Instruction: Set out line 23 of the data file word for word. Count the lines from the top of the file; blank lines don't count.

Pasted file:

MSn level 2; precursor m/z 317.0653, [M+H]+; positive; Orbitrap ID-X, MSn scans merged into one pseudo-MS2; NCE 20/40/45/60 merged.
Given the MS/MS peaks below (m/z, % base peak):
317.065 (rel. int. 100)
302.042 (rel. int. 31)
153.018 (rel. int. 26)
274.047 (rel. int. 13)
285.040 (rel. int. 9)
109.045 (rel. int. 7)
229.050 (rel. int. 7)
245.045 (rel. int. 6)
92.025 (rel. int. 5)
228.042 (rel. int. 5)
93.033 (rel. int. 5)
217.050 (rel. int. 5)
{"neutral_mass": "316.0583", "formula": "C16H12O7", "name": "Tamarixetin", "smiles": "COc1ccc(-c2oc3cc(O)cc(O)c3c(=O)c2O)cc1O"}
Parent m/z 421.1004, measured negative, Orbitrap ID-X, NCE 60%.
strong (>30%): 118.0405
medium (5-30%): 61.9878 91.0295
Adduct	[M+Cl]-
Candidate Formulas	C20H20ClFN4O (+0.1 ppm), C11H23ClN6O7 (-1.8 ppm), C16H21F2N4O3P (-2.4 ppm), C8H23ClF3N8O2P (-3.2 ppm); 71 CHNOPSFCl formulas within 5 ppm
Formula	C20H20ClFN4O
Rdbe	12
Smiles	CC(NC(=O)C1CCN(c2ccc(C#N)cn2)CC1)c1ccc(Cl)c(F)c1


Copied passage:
Smiles	CC(NC(=O)C1CCN(c2ccc(C#N)cn2)CC1)c1ccc(Cl)c(F)c1